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Sunday, July 3, 2022

Turtle discovered inside a suitcase at Mérida’s airport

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Carlos Rosado van der Gracht
Carlos Rosado van der Gracht
Born in Mérida, Carlos Rosado van der Gracht is a Mexican/Canadian blogger, photographer and adventure expedition leader. He holds degrees in multimedia, philosophy and translation from universities in Mexico, Canada and Norway. Sign up for the Yucatán Roundup, a free newsletter, which delivers the week's top headlines every Monday.
Authorities have informed that the turtle is stable and being cared for at a special facility. Photo: Courtesy

A land turtle was found inside a cardboard box within a suitcase at the Mérida international airport.

The reptile was discovered with the use of a scanner during a routine security screening prior to boarding. 

Upon making the discovery, security agents confiscated the animal and interrogated the person who was carrying it.

The man trying to smuggle the turtle was intending to transport the specimen to Monterrey, Nuevo León. The wildlife trafficking suspect claimed the turtle was his pet but was unable to produce documentation to prove legal ownership.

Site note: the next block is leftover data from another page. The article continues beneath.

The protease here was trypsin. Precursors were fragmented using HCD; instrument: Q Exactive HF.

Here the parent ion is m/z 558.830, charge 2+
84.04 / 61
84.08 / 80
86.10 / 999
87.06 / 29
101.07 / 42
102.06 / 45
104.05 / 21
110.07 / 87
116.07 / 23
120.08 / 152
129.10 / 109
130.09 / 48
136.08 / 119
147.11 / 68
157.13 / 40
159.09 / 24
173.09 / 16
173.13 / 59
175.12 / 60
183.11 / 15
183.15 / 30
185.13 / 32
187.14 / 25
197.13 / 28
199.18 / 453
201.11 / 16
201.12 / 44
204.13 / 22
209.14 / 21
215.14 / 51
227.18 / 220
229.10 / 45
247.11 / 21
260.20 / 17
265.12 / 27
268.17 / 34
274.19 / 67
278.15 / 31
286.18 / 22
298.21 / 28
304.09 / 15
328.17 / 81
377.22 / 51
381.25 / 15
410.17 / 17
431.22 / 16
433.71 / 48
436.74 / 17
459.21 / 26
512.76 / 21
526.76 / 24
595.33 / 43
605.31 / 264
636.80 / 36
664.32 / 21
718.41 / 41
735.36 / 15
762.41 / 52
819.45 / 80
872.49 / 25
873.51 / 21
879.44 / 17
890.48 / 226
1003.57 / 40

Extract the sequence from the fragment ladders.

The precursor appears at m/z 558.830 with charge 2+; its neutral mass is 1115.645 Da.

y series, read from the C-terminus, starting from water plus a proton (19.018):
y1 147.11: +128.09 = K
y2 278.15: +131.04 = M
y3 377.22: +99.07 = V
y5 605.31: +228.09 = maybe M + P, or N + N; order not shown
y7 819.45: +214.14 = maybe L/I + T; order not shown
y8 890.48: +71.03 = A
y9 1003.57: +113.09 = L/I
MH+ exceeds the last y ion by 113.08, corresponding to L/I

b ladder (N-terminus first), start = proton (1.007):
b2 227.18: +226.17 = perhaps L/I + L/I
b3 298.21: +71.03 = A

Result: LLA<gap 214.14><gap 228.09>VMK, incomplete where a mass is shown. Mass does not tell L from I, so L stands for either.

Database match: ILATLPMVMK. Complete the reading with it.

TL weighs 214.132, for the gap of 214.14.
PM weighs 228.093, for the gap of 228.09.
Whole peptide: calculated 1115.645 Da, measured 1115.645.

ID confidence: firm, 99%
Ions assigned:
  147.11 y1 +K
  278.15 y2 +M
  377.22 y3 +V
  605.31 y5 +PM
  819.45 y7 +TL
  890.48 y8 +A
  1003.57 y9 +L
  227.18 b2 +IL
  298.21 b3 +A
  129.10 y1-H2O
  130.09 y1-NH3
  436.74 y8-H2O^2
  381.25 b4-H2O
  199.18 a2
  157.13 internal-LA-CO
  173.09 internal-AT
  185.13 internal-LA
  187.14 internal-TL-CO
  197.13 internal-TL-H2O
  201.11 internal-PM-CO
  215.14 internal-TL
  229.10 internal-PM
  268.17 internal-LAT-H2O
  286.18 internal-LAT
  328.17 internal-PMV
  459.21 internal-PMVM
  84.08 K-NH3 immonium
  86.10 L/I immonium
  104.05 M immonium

The turtle was then transported by Mexico’s national guard to a facility run by the Profepa, Mexico’s environment and wildlife ministry. 

Tweet by Mexico’s national guard regarding the discovery of the turtle in Mérida’s airport. 

Earlier: Good news for Yucatán’s sea turtles

“This discovery of this turtle underscores the importance of security at our nation’s airports, not just for the sake of human security, but that of our environment as well,” said a joint press statement issued by Mexico’s national guard and Mérida’s international airport authority. 

Seven known species of land turtles are known to be native to Yucatán, the most common being the Yucatán box turtle or Terrapene Carolina Yucatana. 

A lucrative black market for exotic reptiles continues across Latin America, where they are used as food and considered to have medicinal properties. In other parts of the world, eggshells are used in ceremonies or turned into jewelry.

Last February, members of the national guard secured in Mexico City 75 iguanas, 34 turtles, a boa constrictor snake, and a tarantula which were being smuggled in four pieces of luggage.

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